Willow decision: Will Biden fumble the ball?


Next week, the Biden Administration is expected to announce one of the most important decisions for the economic viability of Alaska: Will the Department of Interior allow the ConocoPhillips project known as Willow to develop an oil field in the northeastern corner of the National Petroleum Reserve–Alaska?

The final supplemental environmental impact statement was released on Feb. 6, which means the Administration can announce its final decision 30 days later. Must Read Alaska sources say the decision is probably not going to be announced this week, for scheduling reasons, but could be revealed by mid-March.

Interior Secretary Deb Haaland has expressed concerns about the carbon impact of the Willow project, even though the Bureau of Land Management, a division of the department, recommends the three-drilling-pad option called “Alternative E.” That was a reduction from the ConocoPhillips proposal, but still economically viable. Haaland was signaling that she is in the “not inclined to approve” camp.

The Biden Administration could, at its discretion, OK just one or two drilling pads, and thus make the entire project uneconomic. However, it would be unusual for President Biden, Secretary Haaland, and the Interior Department to select a different alternative than the one proposed by one of its own agencies.

Last week, Sen. Lisa Murkowski, speaking to the Alaska Legislature, took a cautious approach on Willow. She seemed to be trying to lower the expectations of Alaskans for an expected Record of Decision that would be adverse to the state.

If the decision goes against ConocoPhillips and Alaska, then it’s because politics took precedence over the scientific process, Murkowski told the Legislature.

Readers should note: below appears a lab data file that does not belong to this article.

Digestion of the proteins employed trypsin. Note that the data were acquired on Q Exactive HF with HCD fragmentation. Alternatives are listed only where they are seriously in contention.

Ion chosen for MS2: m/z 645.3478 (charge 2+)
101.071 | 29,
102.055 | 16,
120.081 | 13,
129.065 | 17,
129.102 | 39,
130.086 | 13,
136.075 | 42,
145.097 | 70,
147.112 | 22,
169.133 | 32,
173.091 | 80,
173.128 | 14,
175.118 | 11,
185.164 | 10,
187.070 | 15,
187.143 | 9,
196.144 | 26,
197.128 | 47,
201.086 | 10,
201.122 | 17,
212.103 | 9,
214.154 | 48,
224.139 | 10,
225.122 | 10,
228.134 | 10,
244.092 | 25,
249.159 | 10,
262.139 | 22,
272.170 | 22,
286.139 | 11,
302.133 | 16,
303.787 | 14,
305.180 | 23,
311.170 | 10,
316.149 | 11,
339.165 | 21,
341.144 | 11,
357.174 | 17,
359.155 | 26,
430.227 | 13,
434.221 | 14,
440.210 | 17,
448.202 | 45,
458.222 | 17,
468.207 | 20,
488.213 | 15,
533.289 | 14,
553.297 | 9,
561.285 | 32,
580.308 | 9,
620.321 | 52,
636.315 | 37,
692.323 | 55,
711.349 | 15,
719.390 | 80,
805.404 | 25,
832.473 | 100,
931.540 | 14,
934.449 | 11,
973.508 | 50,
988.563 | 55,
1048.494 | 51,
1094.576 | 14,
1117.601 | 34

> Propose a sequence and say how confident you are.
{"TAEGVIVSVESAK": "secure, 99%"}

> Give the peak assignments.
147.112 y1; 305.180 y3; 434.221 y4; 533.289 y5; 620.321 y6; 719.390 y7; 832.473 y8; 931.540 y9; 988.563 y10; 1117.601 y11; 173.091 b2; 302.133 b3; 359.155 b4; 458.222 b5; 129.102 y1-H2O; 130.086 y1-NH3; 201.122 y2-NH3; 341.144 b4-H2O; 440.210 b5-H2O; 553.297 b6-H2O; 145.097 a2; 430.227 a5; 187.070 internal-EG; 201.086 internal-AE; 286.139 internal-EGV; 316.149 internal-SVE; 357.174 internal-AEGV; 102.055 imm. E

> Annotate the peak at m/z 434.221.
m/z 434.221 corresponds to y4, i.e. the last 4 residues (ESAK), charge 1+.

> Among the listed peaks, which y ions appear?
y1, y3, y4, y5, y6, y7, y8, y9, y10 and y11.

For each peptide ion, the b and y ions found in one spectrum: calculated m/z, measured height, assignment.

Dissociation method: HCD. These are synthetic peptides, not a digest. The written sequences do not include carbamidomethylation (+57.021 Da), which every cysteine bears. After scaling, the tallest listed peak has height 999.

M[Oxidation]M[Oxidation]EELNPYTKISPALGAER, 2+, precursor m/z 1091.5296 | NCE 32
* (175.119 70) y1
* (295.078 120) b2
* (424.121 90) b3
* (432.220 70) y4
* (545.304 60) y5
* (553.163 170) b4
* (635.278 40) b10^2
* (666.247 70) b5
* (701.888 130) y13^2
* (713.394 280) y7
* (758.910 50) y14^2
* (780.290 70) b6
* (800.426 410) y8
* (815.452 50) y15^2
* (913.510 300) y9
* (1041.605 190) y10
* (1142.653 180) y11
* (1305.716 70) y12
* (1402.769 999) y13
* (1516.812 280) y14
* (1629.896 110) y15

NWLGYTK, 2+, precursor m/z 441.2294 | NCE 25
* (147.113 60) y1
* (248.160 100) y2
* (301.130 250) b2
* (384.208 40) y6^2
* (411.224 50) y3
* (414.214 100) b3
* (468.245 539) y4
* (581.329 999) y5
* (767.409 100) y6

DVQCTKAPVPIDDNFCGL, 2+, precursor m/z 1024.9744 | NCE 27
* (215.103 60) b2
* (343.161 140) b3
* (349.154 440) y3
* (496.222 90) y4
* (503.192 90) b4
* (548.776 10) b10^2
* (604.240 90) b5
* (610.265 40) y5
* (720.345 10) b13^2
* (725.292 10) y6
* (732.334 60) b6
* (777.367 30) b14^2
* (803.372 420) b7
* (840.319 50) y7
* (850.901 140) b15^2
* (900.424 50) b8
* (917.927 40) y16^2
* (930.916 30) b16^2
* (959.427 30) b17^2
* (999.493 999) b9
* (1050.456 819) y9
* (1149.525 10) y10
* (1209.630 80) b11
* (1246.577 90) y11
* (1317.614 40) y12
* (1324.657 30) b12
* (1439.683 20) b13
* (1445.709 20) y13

While Congress has been out for the past two weeks, Environmentalists have been swarming Washington, where they have a lot of friends in the various agencies that will meet with them at the drop of a hat. Much of the Department of Interior is run by Biden appointees brought over from organizations such as EarthJustice, the Sierra Club, the Wilderness Society, the Center for Biological Diversity, and the Audubon Society. Environmentalists from nonprofits now run the Interior Department as an extension of their work outside of government — they cycle in and out of these jobs depending on who is in the White House, going from the environmental nongovernmental organizations back into government and then back again to the ENGOs.

These environmentalists call the Willow Project a “carbon bomb” and say all the work they have done to take down petroleum development would be undone by this one project, which would undo the Biden progress on their climate goals.

Rep. Mary Peltola of Alaska has tried to play to the environmentalists by calling the Willow Project “gap oil,” a way to fill our energy needs until America can get to a 100% renewable energy future.

ConocoPhillips first acquired the Willow leases from the federal government in 1999. After nearly two decades, the project was announced by ConocoPhillips in 2017 and the permitting process began in 2018.

At its peak production, Willow is estimated to produce 180,000 barrels of oil per day to strengthen America’s energy security, with 600 million barrels of oil equivalent over the life of the project. It’s still a modest amount, considering that about 500,000 barrels a day now flows through the Trans Alaska Pipeline System

Willow is expected to create as many as 2,500 jobs during construction and 300 permanent jobs. The Bureau of Land Management says that Willow could bring between $8 billion and $17 billion in new revenue for the federal government, the State of Alaska, the North Slope Borough, and communities in and around NPR-A.